Remember way back when the Nebraska State Fair was held in Lincoln?
If you had to pause to think about that, then it’s one more sign of the success the fair has enjoyed since relocating to Grand Island.
But it’s far from the only one. The 2010 move made room for the University of Nebraska’s new Innovation Campus, and that was no small accomplishment. The change of scenery also has breathed new life and fresh excitement into Nebraska’s annual salute to farming, family fun and food.
By almost any measure, the fair is getting high marks in its new home. With the 144th edition opening Friday, here are a few examples:
>> Attendance last year was 336,987. That was an increase over 2011 and 2010, and except for the fair’s farewell year, significantly higher than the previous decade in Lincoln.
>> Fairgoers like what they see. A survey of last year’s crowd found 78 percent saying the Nebraska State Fair was “better” or “much better” than other fairs they’ve attended, and 94 percent said they were likely or very likely to give an enthusiastic referral.
>> Exhibitors are happy. Ninety-five percent from 2012 said they were likely to return. And in announcing plans for a new, $5.4 million building for the fairgrounds, fair officials said the Grand Island event has had an “unprecedented exhibitor waiting list” since 2010.
>> Sponsors are pleased. Cash and in-kind contributions to the fair have risen dramatically, from $390,000 in 2010 to $969,000 this year.
>> Volunteers are plentiful. A total of 880 volunteers worked at the 2012 fair, donating more than 12,000 hours of their time. That’s real commitment.
>> The fair has made good on its promise to put renewed emphasis on its agricultural roots. Thousands of 4-H, FFA and open class exhibitors will be competing in livestock and domestics categories. The post-2012 survey found 81 percent of fairgoers saying they increased their knowledge of agriculture, while 88 percent agreed that ag is important to the fair.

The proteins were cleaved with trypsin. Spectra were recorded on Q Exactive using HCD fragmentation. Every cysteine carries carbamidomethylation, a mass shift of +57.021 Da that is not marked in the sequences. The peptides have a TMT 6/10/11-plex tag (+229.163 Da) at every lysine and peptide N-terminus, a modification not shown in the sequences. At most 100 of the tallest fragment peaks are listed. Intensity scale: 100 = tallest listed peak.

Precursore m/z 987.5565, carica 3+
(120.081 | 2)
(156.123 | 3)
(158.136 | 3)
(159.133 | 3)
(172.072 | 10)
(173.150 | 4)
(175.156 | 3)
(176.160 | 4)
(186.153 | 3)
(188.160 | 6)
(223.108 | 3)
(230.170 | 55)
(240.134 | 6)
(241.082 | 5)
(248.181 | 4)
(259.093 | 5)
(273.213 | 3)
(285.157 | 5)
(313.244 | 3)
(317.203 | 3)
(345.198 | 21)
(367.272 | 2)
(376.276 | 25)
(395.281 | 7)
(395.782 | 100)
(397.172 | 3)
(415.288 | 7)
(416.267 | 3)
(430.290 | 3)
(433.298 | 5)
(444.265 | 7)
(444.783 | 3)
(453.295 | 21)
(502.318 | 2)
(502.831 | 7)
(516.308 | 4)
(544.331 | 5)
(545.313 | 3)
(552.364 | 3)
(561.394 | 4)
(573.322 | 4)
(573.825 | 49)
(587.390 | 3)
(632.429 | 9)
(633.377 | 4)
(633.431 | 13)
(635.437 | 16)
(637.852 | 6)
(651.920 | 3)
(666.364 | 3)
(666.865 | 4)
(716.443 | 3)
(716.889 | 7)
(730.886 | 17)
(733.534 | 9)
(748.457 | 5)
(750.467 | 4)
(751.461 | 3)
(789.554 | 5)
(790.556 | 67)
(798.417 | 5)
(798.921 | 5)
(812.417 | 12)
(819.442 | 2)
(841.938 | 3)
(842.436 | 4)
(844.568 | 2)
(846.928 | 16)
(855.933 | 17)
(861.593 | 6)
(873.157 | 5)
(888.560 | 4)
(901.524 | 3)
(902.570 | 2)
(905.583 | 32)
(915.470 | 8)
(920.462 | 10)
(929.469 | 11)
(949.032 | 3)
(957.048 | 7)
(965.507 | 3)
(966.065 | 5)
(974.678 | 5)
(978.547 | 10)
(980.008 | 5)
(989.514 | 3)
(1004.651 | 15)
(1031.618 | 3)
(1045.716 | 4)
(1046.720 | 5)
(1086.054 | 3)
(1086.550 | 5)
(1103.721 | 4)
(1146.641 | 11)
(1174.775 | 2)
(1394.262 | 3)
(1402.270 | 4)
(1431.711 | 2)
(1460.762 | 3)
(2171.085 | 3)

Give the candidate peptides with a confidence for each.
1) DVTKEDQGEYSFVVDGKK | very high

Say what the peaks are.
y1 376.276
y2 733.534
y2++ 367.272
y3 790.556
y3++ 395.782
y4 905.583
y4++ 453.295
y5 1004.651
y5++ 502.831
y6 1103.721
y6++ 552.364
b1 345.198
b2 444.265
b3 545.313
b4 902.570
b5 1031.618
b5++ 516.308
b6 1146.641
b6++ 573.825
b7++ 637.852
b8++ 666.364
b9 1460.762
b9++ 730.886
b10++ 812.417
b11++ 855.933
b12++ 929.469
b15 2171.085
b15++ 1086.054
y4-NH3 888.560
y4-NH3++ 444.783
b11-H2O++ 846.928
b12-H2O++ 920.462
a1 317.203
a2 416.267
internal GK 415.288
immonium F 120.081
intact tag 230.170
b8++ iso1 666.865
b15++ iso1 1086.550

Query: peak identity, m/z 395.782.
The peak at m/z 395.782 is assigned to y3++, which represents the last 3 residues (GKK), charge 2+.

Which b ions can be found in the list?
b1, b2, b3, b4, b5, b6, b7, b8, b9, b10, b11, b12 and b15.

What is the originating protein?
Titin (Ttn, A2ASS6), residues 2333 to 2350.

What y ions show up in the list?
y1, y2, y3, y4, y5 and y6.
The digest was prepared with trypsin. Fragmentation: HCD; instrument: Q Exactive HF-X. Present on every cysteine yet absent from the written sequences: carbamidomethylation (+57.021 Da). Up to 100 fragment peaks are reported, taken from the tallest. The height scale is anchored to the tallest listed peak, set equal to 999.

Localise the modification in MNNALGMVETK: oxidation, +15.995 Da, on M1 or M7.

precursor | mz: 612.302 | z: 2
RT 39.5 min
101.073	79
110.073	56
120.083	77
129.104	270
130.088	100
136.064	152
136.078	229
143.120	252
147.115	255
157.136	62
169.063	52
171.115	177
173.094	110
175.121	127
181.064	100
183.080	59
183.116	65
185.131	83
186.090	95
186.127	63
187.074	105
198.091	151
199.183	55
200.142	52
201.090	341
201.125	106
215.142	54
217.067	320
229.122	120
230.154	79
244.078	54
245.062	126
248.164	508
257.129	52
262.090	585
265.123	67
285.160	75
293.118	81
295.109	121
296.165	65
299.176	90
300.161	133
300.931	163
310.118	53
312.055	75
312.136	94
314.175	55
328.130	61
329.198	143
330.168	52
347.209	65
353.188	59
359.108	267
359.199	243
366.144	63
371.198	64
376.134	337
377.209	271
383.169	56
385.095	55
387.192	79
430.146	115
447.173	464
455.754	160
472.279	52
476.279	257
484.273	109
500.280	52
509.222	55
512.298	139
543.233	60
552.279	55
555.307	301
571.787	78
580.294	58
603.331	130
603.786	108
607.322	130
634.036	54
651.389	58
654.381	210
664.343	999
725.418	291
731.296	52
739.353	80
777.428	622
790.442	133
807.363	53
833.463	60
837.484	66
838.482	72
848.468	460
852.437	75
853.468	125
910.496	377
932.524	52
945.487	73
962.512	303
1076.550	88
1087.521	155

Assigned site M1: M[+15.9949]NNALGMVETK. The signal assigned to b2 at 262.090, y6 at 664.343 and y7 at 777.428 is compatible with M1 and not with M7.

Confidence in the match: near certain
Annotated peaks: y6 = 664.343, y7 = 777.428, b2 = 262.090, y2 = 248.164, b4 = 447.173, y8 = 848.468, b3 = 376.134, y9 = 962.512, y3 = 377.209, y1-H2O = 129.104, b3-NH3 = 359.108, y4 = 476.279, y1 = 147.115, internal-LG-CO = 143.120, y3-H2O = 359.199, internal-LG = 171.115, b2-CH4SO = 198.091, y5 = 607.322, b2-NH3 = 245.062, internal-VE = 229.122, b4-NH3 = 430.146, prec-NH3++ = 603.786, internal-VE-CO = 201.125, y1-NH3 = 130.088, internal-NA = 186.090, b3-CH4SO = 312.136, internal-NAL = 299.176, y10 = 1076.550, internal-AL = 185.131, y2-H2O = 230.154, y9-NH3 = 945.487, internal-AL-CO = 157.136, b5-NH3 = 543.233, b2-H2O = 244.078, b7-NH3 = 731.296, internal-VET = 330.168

>> As for the all-important food, the fair’s website (http://statefair.org/fair/) has a “food finder” that helps users select a favorite food category or vendor, then find it on a printable fairgrounds map. Another feature allows users to chart out the day’s itinerary, while a smartphone app can help find entertainment, eats, even where you parked the car.
Certainly there’s more work to be done. The majority of 2012 fairgoers hailed from Grand Island and central Nebraska, and, while the fair’s more accessible to them and residents of western Nebraska, luring more Omaha and Lincoln residents wouldn’t hurt.
Clearly, Midlanders like their state fairs. The Iowa State Fair, which is wrapping up its 2013 run today, is that state’s largest event, annually attracting about 1 million visitors.
Moving Nebraska’s fair, while traumatic at the time, has proven to be a real boon.
“There was some concern,” State Fair Executive Director Joseph McDermott acknowledges. “Picking up and moving an entire state fair, and moving it away from the population base — that’s something that hadn’t been done before.”
But now, he told The World-Herald, “It was probably the best thing that could have happened to the Nebraska State Fair.” The sparkling Grand Island fairgrounds “are probably the envy of ever state fair in the nation.”
None of which is to say that the more than 100 years of hard work, traditions and celebrations at the old Lincoln fairgrounds weren’t important or memorable. The event was a big deal for a long time.
But new traditions are being made, and in its new home, the State Fair is positioned for another 100 years of making good memories for Nebraskans.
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